David M. Schizer (Former Dean, Columbia), The Conservative Legacy of Ruth Bader Ginsburg:
With the passing of Ruth Bader Ginsburg, we have lost one of our nation's greatest legal minds. While she obviously was much beloved on the political left, we should not forget key aspects of her legacy that also resonated powerfully on the other side of the aisle, including her commitment to meritocracy, family, incremental change and the rule of law. I speak from personal experience, as a conservative who served as her law clerk during the October 1994 term—her second year on the Supreme Court—and stayed in close touch with her ever since.
RBG's friendship with Justice Antonin Scalia, one of the court's great conservative thinkers (who passed away in 2016), was perplexing to some commentators but made perfect sense to both justices. In part, their friendship sprang from the admiration each felt for the other's considerable talents, as well as from their shared love of opera. But their friendship was grounded also in common values. ...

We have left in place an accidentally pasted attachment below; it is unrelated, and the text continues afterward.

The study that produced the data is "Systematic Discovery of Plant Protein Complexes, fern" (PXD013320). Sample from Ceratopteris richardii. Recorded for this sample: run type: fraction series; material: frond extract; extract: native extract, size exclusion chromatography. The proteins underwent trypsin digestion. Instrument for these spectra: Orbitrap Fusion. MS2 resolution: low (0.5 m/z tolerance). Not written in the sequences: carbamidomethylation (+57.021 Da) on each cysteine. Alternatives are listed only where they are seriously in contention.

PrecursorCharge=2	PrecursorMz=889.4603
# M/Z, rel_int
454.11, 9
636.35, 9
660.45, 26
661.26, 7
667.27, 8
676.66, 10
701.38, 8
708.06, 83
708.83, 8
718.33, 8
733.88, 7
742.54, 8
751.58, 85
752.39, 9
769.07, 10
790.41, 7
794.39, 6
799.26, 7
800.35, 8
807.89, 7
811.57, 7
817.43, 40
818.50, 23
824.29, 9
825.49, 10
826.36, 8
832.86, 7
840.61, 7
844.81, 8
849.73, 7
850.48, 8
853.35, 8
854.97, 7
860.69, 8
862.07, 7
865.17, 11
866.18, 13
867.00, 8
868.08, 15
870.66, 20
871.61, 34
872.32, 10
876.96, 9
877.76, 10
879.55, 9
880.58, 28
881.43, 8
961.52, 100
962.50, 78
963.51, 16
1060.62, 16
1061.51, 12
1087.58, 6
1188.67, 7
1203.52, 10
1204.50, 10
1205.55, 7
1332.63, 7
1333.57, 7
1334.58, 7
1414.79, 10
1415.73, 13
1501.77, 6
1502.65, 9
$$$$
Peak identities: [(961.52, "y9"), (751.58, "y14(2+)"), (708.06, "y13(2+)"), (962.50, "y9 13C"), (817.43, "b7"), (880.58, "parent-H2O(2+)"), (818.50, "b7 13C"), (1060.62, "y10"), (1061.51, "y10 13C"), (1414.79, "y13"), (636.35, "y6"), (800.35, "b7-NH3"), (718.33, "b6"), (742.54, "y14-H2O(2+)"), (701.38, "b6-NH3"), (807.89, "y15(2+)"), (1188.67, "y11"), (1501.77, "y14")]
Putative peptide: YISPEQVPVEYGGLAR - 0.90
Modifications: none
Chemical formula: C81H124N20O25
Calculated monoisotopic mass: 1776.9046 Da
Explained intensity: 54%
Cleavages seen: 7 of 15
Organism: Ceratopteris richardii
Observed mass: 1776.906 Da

[I]f you had asked me who exemplified the value of meritocracy—of letting people compete and show what they can do—RBG ... would have been my pick. As a champion for women's rights, she showed that everyone deserved to be judged on their merits. The Declaration of Independence promised us all the right to "the pursuit of happiness"—to develop our talents and pursue our dreams. RBG urged the nation to honor this commitment to women, as well as to men. Success should be based on ability, not biology.
RBG knew firsthand the frustration of not being judged on merit. Even though she was at the top of her law school class, no one would hire her after graduation in 1959. She would joke that as a woman, a mother and a Jew, she was a triple threat.
In a conversation just over a decade ago, she repeated to me (with a wry smile) the explanation one law firm gave for not extending an offer. "We already have a woman," they told her. RBG's late husband, Marty Ginsburg, who was himself a leading tax lawyer, chimed in. "You owe them a lot, Ruth," he quipped. "If not for them, you would now be a partner at a law firm."
Along with the virtues of meritocracy and competition, RBG believed in family, a commitment also shared by conservative thinkers. Her devotion to her own family was obvious. ...
I do not mean to minimize her differences with conservatives—whether in interpretive philosophy or in her votes in some high-profile cases. But RBG herself felt that these differences were overemphasized, something she found frustrating. In countless speeches at law schools and bar associations, she observed that very few Supreme Court cases were decided by a vote of five to four, while a great many were unanimous.